Einstein wins again: Space satellite confirms weak equivalence theory

Weak equivalence theory—based on Albert Einstein's general theory of relativity—has a long tradition of experimentally testing it.
in great shape , Weak equivalence theory—based on Albert Einstein’s general theory of relativity—has a long tradition of experimentally testing it.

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One of the most counter-intuitive assumptions in physics is that all objects fall at the same rate, regardless of mass, aka equivalence principle, It was memorably painted during the 1971 moonwalk by NASA Apollo 15 astronaut David Scott. He dropped A falcon wing and a hammer, and two objects simultaneously smash through the dirt, through a live television feed.

there is a long tradition To experimentally test the weak equivalence principle, which forms the basis of Albert Einstein’s general theory of relativity. After many centuries of testing, the equivalence principle has held strong. and now microscope (MICROSatellite pom l’Observation de Principe d’Equivalence) mission achieved the most accurate test of the equivalence theory to date, Einstein reaffirmed, To recent paper Published in the journal Physical Review Letters. (Additional related papers appear in a special issue of Classical and Quantum Gravity.)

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John Philoponus, the 6th century philosopher, was the first to argue that the velocity with which an object would fall had nothing to do with its weight (mass) and later became a major influence on Galileo Galilei some 900 years later. Gone. Galileo supposedly dropped cannon balls of varying masses from Italy’s famous Leaning Tower of Pisa, but the story is probably apocryphal.

galileo did Roll the balls down inclined planes, making sure the balls roll at a very low speed, which makes it easy to measure their acceleration. The balls were similar in size, but some were made of iron, others of wood, making their masses different. Lacking an accurate clock, Galileo reportedly timed the balls’ travel with his pulse. And like Philoponus, he found that no matter what the inclination, the balls would travel at the same rate of acceleration.

Galileo later refined his approach using a pendulum instrument, which involved measuring the oscillation periods of pendulums of different masses but equal lengths. This was also the method supported by Isaac Newton in about 1680, and later, in 1832, by Friedrich Bessel, both of which greatly improved the accuracy of the measurement. Newton also realized that this theory extended to celestial bodies, calculating that the Earth and the Moon, as well as Jupiter and its satellites, fall toward the Sun at the same rate. Earth has a core of iron, while the Moon’s core is composed mostly of silicates, and their masses vary greatly. Still NASA’s about laser moon experiments Newton’s calculations are confirmed: they do indeed fall around the Sun at the same rate.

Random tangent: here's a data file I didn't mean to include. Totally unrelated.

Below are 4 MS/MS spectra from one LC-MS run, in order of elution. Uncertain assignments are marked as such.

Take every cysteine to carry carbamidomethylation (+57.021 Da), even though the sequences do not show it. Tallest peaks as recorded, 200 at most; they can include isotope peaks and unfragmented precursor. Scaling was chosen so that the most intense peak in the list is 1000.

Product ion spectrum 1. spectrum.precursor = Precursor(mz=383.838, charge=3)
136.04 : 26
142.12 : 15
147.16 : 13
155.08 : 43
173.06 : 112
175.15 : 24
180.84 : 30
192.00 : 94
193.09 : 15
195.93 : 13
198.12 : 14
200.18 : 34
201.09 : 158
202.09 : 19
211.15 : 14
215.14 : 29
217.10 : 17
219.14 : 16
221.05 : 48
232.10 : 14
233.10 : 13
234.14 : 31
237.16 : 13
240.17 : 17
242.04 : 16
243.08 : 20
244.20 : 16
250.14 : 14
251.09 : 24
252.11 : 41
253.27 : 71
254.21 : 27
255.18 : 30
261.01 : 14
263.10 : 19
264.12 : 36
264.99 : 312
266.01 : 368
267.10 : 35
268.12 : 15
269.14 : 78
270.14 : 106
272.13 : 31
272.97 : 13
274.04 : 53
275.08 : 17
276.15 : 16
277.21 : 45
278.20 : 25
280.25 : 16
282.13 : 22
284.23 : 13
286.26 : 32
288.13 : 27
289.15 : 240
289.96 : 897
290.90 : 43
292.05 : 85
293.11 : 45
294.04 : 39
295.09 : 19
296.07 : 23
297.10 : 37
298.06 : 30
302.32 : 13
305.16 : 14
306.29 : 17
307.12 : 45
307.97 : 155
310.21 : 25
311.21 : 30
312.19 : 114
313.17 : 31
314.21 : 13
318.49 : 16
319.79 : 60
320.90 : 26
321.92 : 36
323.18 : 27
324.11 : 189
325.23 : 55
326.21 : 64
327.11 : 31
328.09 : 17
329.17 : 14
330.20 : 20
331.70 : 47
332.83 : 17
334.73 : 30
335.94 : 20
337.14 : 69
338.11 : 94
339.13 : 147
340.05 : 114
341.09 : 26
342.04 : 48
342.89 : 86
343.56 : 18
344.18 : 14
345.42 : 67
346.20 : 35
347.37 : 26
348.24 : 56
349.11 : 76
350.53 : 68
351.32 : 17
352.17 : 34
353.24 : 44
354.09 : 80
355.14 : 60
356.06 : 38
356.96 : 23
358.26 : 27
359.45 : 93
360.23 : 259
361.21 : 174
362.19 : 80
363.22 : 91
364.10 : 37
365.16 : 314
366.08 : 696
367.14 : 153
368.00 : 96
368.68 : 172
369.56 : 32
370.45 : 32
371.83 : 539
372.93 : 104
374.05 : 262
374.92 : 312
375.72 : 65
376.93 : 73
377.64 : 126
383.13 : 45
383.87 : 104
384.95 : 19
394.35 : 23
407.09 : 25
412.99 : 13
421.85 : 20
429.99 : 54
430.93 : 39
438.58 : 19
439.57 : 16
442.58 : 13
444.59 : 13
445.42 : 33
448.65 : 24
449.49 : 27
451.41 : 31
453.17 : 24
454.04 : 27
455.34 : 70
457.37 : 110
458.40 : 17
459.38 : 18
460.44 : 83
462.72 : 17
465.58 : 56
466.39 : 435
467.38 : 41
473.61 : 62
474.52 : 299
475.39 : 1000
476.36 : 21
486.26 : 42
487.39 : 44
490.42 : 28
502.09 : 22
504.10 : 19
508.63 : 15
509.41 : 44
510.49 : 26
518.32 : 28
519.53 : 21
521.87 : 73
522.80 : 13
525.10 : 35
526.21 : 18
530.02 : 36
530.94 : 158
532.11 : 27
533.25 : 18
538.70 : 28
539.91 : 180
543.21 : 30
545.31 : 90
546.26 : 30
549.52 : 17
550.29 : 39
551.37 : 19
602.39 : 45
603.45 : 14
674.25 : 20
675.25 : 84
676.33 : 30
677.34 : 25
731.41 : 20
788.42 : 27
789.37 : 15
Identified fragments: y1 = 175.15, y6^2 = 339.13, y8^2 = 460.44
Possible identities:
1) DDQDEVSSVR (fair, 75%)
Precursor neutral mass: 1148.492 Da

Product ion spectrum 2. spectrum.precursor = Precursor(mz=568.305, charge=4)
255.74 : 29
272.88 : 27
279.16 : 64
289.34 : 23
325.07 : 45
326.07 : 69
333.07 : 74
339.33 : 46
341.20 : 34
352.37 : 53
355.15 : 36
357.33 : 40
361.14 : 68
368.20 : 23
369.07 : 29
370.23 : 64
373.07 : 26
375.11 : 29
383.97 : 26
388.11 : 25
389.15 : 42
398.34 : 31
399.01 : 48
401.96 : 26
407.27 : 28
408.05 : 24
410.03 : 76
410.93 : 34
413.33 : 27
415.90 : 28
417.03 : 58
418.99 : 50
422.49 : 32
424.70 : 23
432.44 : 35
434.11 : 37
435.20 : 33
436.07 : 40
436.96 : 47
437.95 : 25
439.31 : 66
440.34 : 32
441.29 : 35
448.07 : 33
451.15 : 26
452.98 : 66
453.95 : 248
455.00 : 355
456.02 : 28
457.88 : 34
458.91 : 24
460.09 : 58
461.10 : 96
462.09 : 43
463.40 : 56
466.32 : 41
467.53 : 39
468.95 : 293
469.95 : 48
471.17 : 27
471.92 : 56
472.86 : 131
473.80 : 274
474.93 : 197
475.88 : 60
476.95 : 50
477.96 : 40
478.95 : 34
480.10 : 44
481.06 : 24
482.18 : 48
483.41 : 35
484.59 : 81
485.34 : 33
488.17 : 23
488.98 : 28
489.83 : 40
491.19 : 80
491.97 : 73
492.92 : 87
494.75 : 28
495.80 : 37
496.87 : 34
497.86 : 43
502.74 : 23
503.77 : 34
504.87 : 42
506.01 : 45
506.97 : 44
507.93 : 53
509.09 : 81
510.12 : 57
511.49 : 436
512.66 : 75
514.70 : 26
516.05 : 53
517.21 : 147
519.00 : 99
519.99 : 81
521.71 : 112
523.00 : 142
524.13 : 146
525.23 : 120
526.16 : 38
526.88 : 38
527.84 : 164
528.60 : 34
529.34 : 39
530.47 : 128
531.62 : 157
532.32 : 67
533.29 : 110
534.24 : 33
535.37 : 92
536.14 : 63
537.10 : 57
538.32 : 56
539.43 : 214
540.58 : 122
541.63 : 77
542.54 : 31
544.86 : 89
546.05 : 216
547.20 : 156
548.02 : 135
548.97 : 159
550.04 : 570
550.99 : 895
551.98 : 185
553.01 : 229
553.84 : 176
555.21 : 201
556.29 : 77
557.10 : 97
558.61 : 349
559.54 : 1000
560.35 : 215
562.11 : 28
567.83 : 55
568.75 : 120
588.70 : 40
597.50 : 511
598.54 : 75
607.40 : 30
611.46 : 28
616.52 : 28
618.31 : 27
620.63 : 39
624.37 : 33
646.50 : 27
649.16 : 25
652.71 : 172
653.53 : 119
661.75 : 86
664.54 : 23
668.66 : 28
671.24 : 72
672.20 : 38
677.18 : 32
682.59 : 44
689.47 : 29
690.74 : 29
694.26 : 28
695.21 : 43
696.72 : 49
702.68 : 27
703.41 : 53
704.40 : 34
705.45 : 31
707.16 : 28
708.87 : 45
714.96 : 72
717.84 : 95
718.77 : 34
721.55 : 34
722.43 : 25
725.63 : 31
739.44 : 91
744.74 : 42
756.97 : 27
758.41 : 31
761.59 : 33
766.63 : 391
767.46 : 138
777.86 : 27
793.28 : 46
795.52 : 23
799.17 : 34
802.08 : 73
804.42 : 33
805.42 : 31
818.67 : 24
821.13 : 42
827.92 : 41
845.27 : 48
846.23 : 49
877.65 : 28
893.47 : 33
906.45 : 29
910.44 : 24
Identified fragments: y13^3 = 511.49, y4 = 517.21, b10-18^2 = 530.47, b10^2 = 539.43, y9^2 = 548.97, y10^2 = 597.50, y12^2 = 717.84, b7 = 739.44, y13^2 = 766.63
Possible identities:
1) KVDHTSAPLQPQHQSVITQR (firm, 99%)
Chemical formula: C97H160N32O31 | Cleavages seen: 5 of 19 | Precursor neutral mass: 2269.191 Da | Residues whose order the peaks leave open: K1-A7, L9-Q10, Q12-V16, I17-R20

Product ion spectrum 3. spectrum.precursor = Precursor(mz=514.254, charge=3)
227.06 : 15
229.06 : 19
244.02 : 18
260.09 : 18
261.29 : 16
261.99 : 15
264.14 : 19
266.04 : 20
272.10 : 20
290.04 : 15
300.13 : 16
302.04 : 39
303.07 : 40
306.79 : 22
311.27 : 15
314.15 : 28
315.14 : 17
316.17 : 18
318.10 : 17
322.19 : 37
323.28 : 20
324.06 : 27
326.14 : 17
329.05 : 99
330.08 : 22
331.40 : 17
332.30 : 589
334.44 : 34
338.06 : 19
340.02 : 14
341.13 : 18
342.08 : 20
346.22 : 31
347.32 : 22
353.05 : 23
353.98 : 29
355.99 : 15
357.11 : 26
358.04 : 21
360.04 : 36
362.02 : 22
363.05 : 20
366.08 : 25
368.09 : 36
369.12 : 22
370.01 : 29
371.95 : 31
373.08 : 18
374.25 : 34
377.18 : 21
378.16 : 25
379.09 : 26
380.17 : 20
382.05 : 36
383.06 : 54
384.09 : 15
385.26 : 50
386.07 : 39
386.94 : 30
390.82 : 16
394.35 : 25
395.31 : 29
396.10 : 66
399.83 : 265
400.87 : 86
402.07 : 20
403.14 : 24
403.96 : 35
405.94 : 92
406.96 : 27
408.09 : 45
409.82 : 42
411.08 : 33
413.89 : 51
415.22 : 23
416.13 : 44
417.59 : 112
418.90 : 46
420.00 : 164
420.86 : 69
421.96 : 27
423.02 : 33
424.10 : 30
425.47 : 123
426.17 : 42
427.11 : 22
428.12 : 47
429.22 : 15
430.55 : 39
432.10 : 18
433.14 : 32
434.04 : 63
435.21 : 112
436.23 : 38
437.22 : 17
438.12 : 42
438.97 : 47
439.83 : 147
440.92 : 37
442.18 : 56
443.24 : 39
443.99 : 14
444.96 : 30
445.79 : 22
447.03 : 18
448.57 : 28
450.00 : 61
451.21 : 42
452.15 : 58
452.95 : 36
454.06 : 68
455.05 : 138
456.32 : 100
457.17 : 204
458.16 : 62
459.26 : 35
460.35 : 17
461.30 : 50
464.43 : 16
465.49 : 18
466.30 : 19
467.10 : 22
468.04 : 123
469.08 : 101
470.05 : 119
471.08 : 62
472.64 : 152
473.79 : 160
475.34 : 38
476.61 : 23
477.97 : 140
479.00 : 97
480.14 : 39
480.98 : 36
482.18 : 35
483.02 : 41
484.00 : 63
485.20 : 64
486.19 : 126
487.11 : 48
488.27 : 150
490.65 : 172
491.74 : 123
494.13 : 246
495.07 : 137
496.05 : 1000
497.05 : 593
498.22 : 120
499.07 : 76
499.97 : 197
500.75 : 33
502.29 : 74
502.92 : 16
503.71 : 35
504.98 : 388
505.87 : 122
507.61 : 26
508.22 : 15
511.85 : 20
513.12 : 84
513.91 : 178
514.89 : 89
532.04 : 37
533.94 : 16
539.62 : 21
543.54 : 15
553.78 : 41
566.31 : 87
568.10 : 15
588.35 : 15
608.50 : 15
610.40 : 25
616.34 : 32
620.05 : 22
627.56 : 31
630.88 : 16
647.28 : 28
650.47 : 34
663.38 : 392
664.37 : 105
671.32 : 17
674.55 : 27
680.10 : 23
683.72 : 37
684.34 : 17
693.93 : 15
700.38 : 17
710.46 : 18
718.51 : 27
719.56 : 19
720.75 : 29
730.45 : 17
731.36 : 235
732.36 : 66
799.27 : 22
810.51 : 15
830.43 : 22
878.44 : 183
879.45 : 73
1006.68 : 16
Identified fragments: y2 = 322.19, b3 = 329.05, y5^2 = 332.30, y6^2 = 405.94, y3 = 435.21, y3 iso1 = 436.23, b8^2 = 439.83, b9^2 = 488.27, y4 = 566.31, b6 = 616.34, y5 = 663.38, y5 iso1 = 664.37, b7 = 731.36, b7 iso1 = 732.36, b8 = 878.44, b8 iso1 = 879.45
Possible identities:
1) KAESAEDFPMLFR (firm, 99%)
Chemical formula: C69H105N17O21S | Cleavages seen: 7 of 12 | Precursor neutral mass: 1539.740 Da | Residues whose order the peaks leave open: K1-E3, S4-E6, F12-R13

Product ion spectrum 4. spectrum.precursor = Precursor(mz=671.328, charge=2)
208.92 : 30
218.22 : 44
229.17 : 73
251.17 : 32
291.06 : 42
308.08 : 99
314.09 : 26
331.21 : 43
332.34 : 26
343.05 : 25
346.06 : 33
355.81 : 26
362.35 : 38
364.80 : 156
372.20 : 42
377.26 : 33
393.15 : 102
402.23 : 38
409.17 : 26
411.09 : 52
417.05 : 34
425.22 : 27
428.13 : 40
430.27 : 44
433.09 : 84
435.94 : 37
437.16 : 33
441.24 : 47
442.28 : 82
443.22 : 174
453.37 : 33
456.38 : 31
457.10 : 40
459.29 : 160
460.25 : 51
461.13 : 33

Hungarian physicist Lorand Iotvosi, late 19th century To make a torsion pendulum the pendulum approach is combined with a torsion balance and used it to test the equivalence principle even more precisely. That simple straight stick proved to be accurate enough to test the equivalence principle even more precisely. Later experiments have also employed torsion balances, such as the one used in 1964 using pieces of aluminum and gold as test masses.

Illustration of microscope satellite mission.
in great shape , Illustration of microscope satellite mission.

CNES

In his 1916 paper confirming the principle of equivalence, Einstein cited the Etvos experiment, which laid the foundation for his general theory of relativity. But general relativity, while it works quite well at the macroscale, breaks down at the subatomic scale, where the laws of quantum mechanics apply. So physicists are looking for equivalence violations at those quantum scales. This would be evidence of potential new physics that could help integrate the two into a grand theory.

One way to test equivalence at the quantum scale is to use matter-wave interferometry. It is related to the classic Michelson–Morley experiment, which attempts to trace the motion of the Earth through a medium called the luminiferous aether, which physicists of the time used to enter space. Thomas Young, late 19th century used such a tool For his famous double-slit experiment to probe a particle or wave of light – and light as we now know it, is both. same is true for,

Earlier experiments using matter-wave interferometry measured the free fall of two isotopes of the same atomic element, in vain expected to detect minute differences. In 2014, a team of physicists thought that perhaps there was not enough difference between their compositions to achieve extreme sensitivity. so they the isotope used Different elements, namely rubidium and potassium atoms, in their version of those experiments. The laser pulses ensured that the atoms fell on two different paths before recombination. The researchers observed telltale interference patterns, indicating that the equivalence is still within 1 part in 10 million.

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